About 300 sleeping campers along a rugged, secluded stretch of the Little Missouri River in southwest Arkansas were jolted early Friday morning by a flash flood that at its height reached 23 feet.
So far, 16 people have been confirmed dead, and a search-and-rescue operation is underway to find survivors, said Matt DeCample, a spokesman for Arkansas Gov. Mike Beebe.
An emergency worker said that three dozen or more are still missing, according to the Associated Press.
“People go there truly to get away from it all,” he said. “There’s little communication, little cellphone servce. The assumption is most people would have been asleep at that time.”
The Red Cross estimates that at least 300 campers were in the area, he said.
Arkansas State Police spokesman Bill Sadler said it is difficult to pinpoint how many people were camping there because the site is an unpatrolled area where visitors do not need to register.
Heavy rains overnight triggered the flash flood. The National Weather Service reports 7.6 inches of rain fell overnight in the area.
The river has receded down to 11 feet and continues to drop, Sadler said. Normally, the river flows at three to five feet, Sadler said.
At least 30 state troopers, sheriff’s deputies from two counties and U.S. Forestry Service workers are searching the area for survivors and bodies, Sadler said. They are searching by foot and in three helicopters provided by the National Guard.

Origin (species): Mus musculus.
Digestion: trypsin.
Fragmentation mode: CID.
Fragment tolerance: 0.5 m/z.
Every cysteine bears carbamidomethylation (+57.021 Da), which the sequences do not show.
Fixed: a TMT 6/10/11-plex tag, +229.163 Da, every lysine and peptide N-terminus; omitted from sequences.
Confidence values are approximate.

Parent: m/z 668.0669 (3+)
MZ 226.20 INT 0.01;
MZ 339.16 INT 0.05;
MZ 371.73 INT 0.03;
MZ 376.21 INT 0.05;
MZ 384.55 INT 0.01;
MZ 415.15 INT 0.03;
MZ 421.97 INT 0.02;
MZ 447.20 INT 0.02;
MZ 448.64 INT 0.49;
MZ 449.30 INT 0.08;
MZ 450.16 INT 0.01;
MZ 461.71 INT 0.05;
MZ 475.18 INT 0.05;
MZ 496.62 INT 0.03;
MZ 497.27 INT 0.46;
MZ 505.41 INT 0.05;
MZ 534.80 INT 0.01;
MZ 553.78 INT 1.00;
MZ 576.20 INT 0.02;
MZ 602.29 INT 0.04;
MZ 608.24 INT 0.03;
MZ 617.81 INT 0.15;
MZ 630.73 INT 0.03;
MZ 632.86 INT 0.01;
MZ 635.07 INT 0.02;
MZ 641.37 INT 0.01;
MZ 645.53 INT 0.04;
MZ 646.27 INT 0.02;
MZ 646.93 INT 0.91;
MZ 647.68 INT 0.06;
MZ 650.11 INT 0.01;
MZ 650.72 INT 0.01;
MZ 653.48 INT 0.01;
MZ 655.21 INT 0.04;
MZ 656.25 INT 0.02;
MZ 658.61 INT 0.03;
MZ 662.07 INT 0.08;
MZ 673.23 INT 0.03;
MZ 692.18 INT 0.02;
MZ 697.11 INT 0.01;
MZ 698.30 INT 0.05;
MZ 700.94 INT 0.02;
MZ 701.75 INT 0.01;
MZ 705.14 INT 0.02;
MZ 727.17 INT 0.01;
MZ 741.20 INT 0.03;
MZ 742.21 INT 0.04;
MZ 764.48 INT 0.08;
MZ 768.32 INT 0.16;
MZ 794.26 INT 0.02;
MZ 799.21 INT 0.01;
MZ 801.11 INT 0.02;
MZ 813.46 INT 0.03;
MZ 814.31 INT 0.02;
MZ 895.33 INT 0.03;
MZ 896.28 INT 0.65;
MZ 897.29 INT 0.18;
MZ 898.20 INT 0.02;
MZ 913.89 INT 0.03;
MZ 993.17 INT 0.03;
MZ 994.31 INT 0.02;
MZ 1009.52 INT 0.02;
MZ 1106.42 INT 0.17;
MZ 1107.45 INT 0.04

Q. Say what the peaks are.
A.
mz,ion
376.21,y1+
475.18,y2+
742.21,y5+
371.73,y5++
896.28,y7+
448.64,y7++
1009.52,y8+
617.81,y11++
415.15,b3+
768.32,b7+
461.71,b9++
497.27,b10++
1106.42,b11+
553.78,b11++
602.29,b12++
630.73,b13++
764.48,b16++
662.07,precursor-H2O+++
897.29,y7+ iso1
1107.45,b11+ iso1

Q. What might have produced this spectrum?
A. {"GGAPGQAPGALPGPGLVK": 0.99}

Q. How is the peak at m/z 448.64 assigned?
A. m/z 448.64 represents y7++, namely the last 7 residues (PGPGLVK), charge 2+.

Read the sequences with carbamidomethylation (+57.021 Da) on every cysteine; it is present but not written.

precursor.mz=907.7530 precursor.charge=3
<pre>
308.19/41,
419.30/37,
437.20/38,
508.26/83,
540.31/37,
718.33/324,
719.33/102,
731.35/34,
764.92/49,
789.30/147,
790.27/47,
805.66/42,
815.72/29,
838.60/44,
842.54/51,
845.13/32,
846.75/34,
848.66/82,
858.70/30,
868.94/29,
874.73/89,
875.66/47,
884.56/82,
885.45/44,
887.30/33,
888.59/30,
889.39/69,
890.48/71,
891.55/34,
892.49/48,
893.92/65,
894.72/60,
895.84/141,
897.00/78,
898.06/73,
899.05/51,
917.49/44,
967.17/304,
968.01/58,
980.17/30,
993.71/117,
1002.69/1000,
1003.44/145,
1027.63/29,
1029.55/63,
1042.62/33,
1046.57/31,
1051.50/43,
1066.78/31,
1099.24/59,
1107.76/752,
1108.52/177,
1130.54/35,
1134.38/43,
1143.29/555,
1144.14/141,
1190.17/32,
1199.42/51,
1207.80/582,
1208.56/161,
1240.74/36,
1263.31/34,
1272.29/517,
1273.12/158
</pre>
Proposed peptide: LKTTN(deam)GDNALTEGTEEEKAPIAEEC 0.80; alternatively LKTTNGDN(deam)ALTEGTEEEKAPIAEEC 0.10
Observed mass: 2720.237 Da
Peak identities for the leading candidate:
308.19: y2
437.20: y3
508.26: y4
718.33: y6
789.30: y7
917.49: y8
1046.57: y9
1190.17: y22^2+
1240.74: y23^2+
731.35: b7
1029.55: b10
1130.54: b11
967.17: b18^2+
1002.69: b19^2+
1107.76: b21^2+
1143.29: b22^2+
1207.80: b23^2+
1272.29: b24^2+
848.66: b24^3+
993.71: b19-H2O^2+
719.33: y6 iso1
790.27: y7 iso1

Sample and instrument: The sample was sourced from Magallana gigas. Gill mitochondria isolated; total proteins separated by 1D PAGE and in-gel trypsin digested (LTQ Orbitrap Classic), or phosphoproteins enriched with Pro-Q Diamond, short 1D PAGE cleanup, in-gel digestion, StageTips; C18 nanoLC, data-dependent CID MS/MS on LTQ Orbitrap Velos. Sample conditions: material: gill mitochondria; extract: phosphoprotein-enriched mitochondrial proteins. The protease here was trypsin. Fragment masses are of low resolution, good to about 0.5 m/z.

Sadler said survivors have been rescued, but he did not know how many.
A makeshift morgue in a refrigerated truck has been set up in the area, he said. The Red Cross also is staging a camp in the area for survivors.
The first emergency call to the local sheriff’s offices came about 5:30 a.m., Sadler said.
The National Guard dispatched helicopters to help in the rescue because much of the area was inaccessible by land. Tracy Farley of the U.S. Forest Service said the floods eroded some road beds and knocked trees across roads. Crews with bulldozers and chain saws were sent to the area.
Tabitha Clarke, a hydrologist with the National Weather Service office in North Little Rock, said the water rose quickly from 1:30 a.m. to 5:30 a.m. A river gauge at Langley, just south of the Camp Albert Pike area, had a peak reading of 23.39 feet — up from 3 feet deep at midnight.
From 2:45 a.m. to 3:45 a.m., the river rose 8.08 feet and continued to rise, according to data from the U.S. Geological Survey, which monitors the gauge.
The river runs through the Ouachita Mountains about 75 miles west of Little Rock. The area that flooded, the Albert Pike Campground, sits on U.S. Forest Service land known by hikers, campers and fishermen for its gorges and stunning views. It is located in two of the state’s least populated counties.